You had a year to patch this Veeam flaw – and now it's going to hurt some more

LockBit variant targets backup software - which you may remember is supposed to help you recover from ransomware

Yet another new ransomware gang, this one dubbed EstateRansomware, is now exploiting a Veeam vulnerability that was patched more than a year ago to deploy file-encrypting malware, a LockBit variant, and extort payments from victims.

Veeam fixed the flaw, tracked as CVE-2023-27532, in March 2023 for versions 12/11a and later of its backup and replication software. The high-severity bug earned a 7.5 CVSS rating.

"Replication component allows an unauthenticated user operating within the backup infrastructure network perimeter to obtain encrypted credentials stored in the configuration database," the software vendor advised when it spotted the bug, before adding: “This may lead to an attacker gaining access to the backup infrastructure hosts.”

It now appears not all Veeam users got the timely-patching-is-important memo, and now at least one criminal gang is exploiting unpatched systems to deploy ransomware.

This comes after reports last year that CVE-2023-27532 was likely being abused by Russian cyber-crime gang FIN7 to compromise systems within vulnerable organizations and steal credentials. The situation was thus not great in 2023, and now it's not getting better.

Security researchers at Singaporean outfit Group-IB spotted EstateRansomware at work in early April this year, and say the crew typically gains initial access into targeted networks using brute-force attacks against FortiGate SSL VPN firewall appliances using a dormant account dubbed 'Acc1'.

According to an analysis from Group-IB, subsequent VPN connections using that dormant account would originate from a US-based IP address. After entering the network via Acc1, the intruders would establish remote desktop connections from the firewall to a Windows-based failover server within the Veeam environment, we're told.

The EstateRansomware gang then used this remote desktop access to deploy a backdoor on the failover server and scheduled it to execute daily to ensure persistent access to the victim's environment. The backdoor would grant outside miscreants remote control over the server. We do note that at this point, the network is compromised, and even if CVE-2023-27532 was not exploited, significant damage could be by by the intruders anyway; hitting the Veeam bug to make it easier to deploy ransomware seems more like a coup de grâce to us than an essential step.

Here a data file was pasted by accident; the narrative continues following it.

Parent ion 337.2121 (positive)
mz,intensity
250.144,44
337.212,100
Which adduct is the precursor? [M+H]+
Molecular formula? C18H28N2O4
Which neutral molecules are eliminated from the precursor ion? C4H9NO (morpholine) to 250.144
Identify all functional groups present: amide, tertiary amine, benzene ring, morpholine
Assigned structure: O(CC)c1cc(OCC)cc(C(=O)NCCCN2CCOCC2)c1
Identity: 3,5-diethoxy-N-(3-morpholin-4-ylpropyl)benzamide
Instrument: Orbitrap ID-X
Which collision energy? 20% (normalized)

So, next, the criminals would connect from the failover server to a Windows file server in the victim's Veeam environment via remote desktop, and use that file server to harvest any credentials that could be found, probe the network, and exploit CVE-2023-27532 to gain control of the victims' Veeam backup servers. At that point, further internal account credentials and other data could be snatched from those backup servers.

It's believed the exploit code used was based on the Horizon3 and sfewer-r7 examples on GitHub.

The intruders additionally used network scanning and password recovery tools, including SoftPerfect Netscan and Nirsoft, to collect information on hosts, open ports, and file shares.

Armed with all this info gathered from an org, particularly the credentials, the fiends then accessed Active Directory (AD) and other services to disable Windows Defender and deploy a ransomware payload, which is a variant of LockBit 3.0 that encrypts files and clears logs, on however many workstations and servers they could find.

It's unclear how many victims were infected by EstateRansomware's data-locking malware. We've reached out to Group-IB for more information about the ransomware campaign.

Veeam Software spokesperson Heidi Monroe Kroft declined to answer specific questions about the ransomware attacks but noted that the software provider released a patch to plug the hole on March 6, 2023.

"This was directly communicated to all our VBR customers," Kroft told The Register. "A Knowledge Base article was published detailing the issue. When a vulnerability is identified and disclosed, attackers will still try to exploit and reverse-engineer the patches to use the vulnerability on an unpatched version of Veeam software in their exploitation attempts."

This, she added, "underlines the importance of ensuring customers are using the latest versions of all software and patches are installed in a timely manner."

In other words: Get those software updates if you want to avoid becoming a malware victim.

Group-IB's research on EstateRansomware's malware campaign echoes another ransomware report published today. This one, from Cisco Talos, analyzed the tactics, techniques and procedures (TTPs) favored by the top 14 ransomware groups. Talos found that the "most prolific" criminals on the scene prioritize gaining initial access via valid account credentials. ®

Editor's note: This story was updated to include details of prior exploitation of CVE-2023-27532 and clarify the steps taken in this latest attack.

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